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"A triumph." -- -- Publishers Weekly
Pilgrim at Tinker Creek is a series of essays that combines scientific observation, philosophy, daily thoughts, and deeper introspection with glorious prose. On the surface, Annie Dillard is simply exploring a place called Tinker Creek and its inhabitants: "It's a good place to live; there's lots to think about." But as her observations range well beyond the landscape into worlds of esoteric fact and metaphysical insight, each paragraph becomes suffused with images and ideas. Whether she is quoting the Koran or Albert Einstein, describing the universe of an Eskimo shaman or the mating of luna moths, Annie Dillard offers up her own knowledge with reverence for her material and respect for her reader. She observes her surroundings faithfully, intimately, sharing what can be shared with anyone willing to wait and watch with her. In the end, however, "No matter how quiet we are, the muskrats stay hidden. Maybe they sense the tense hum of consciousness, the buzz from two human beings who in silence cannot help but be aware of each other, and so of themselves." The precision of individual words, the vitality of metaphor, the sheer profusion of sources, the vivid sensory and cerebral impressions - all combine to make Pilgrim at Tinker Creek something extravagant and extraordinary. -- For great reviews of books for girls, check out Let's Hear It for the Girls: 375 Great Books for Readers 2-14. -- From 500 Great Books by Women; review by Kirsten Backstrom --This text refers to an out of print or unavailable edition of this title.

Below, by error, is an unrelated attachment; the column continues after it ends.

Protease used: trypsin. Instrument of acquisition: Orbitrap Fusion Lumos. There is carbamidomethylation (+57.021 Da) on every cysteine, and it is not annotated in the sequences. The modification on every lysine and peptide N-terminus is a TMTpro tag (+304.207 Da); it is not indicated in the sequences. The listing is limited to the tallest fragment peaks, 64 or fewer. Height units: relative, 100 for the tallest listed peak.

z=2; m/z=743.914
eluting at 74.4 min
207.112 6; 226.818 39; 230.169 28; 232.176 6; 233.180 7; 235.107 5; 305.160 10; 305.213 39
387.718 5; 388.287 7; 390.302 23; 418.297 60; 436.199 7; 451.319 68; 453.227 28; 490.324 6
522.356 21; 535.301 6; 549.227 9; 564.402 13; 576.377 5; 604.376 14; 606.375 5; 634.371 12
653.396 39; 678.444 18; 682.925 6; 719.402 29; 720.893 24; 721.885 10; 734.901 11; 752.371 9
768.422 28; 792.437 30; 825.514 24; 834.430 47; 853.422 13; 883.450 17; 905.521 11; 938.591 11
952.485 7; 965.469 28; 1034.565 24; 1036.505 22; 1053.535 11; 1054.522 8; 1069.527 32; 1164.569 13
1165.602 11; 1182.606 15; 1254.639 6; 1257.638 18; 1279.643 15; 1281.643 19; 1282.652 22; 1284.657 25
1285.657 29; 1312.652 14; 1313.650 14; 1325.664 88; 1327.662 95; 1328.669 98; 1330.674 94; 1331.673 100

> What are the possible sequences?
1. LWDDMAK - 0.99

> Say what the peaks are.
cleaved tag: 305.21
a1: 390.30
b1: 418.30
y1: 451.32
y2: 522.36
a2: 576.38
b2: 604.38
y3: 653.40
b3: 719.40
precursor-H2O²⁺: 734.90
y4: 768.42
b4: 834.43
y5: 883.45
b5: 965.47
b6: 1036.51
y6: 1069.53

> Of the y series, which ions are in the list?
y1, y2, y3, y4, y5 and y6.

Annie Dillard is the author of many works of nonfiction, including An American Childhood and Teaching a Stone to Talk, as well as the novels The Living and The Maytrees.
This is a terrific book. I've read it more than once and recommended it to several friends.Published 4 days ago by J. Welsh
Read this when I was about 16....Her journaling on her relationship with nature in a Thoreau Walden pondish way had an immense impact on me and my subsequent reverence for the... Read morePublished 4 days ago by Juju
Not everyone can get through Annie Dillard's writing, but I became absorbed in this quickly and was disappointed when it was over. Read morePublished 6 days ago by R. MCCREARY
Along with naturalist Edwin Way Teale who wrote four books about his and his wife's 100,000-mile journey that crisscrossed America and its seasons, Annie Dillard is one of my... Read morePublished 7 days ago by E. A. Lovitt
I've been reading this book for at least 25 years now - over and over. It's almost indescribable. If you try to find it in the bookstores, you can find it in almost every... Read morePublished 7 days ago by Dragonflyfuzz
Can't sleep? Start reading this book and you'll soon be in the arms of Morpheus. I cannot understand why it has pleased and engaged so many readers who rapturously rhapsodize... Read morePublished 9 days ago by EZ
Possibly the best non fiction interior monologue on the planet. A woman takes a walk each day and tells us what she finds. You'll never read a richer description of nature. Read morePublished 12 days ago by Dave McClure
An old favorite I like to have on the Kindle to restore the mood it puts me in.Published 13 days ago by Jon Steenhoven